Widespread sell-offs in global markets in the wake of downgraded forecasts about world economic growth will not deter banks from lending to the UAE’s small and medium enterprise sector, according to the chief executive of FGB.
Banks severely curtailed lending to SMEs after the global financial crisis and Dubai’s real estate crash in late 2008. And there is renewed concern that lending will once again be tightened amid heightened volatility.
Andre Sayegh, the FGB chief, said on Monday that such fears were largely unfounded, noting that the UAE’s economic fundamentals remained strong despite volatile global markets.
“Volatility is always there, you cannot time it. But if you look over a period of time the trend is always upwards,” he said. “It’s very normal to have ups and downs in an economics and we have to live with it.”
“If you have strong fundamentals, and the UAE has very strong fundamentals, things will be passing by.”
While SMEs represent almost 92 per cent of registered companies in the UAE, they account for about 3 per cent of total loans by banks.
A more segmented approach to investing in the SME sector is needed to help it grow.
The category is often a very vague one, with confusion as to which companies it includes and excludes, according to Mr Sayegh.
“From our perspective there are several different kinds of SMEs, and we try to segregate [our approach to differentiate] between small enterprises, the mid-size enterprises, the commercial and the large, and each one has a different set of internal criteria for credit approval,” he said.
“Depending on that differentiation then you can structure credit criteria and credit models for what they’re doing.”
Mr Sayegh was speaking at Monday’s Global Business Leaders Conference in Abu Dhabi, organised by the Insead business school.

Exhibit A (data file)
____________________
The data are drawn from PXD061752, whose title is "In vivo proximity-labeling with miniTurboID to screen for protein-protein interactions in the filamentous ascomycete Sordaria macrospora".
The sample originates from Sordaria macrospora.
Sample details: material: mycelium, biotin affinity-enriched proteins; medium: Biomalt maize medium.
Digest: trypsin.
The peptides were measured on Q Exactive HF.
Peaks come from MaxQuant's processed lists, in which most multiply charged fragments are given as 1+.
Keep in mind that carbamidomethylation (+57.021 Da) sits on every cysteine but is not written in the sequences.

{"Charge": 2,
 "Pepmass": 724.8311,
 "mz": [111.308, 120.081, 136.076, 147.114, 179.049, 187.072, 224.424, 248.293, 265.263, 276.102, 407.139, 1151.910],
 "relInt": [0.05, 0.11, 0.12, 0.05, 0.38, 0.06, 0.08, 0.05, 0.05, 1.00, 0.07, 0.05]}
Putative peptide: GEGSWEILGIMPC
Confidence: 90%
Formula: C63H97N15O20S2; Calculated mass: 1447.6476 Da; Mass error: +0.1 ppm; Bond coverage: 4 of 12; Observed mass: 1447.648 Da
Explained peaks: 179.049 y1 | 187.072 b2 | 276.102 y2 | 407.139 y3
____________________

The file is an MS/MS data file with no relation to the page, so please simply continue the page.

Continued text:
One particularly neglected part of the SME sector is that of successful start-up companies looking for sources of funding to scale up their business, according to the Aramex chairman Fadi Ghandour.
“The death valley is when you’re able to start up but you need to find in the region of $1 million to $2m to scale up your business,” he said. “There are some funds popping up for such purposes, but there are very few at this stage.”
“If you want that scale up to happen you need to encourage the private and public sectors to act in partnership.
“Public money [for such investment] needs to disseminated through private institutions, because they’re generally the better disseminators of capital.”
Government entities in the UAE have made the development of the SME sector a national priority, as a means of stimulating job creation and diversifying the economy away from its reliance on oil and gas revenues.
Sheikh Khalifa, President of the UAE, approved a federal law in April that included a requirement for federal authorities and ministries to contract at least 10 per cent of their procurement budget for purchasing, servicing and consulting to Emirati-owned SMEs.
Government bodies – most notably Abu Dhabi’s Khalifa Fund for Enterprise Development – offer financial support for promising start-ups.
“Government’s role as a provider of patient capital is important, as they’re not looking for immediate returns,” said Mr Ghandour.
“But we need to bring in the private sector into this process and educate investors in the sector about patient capital.”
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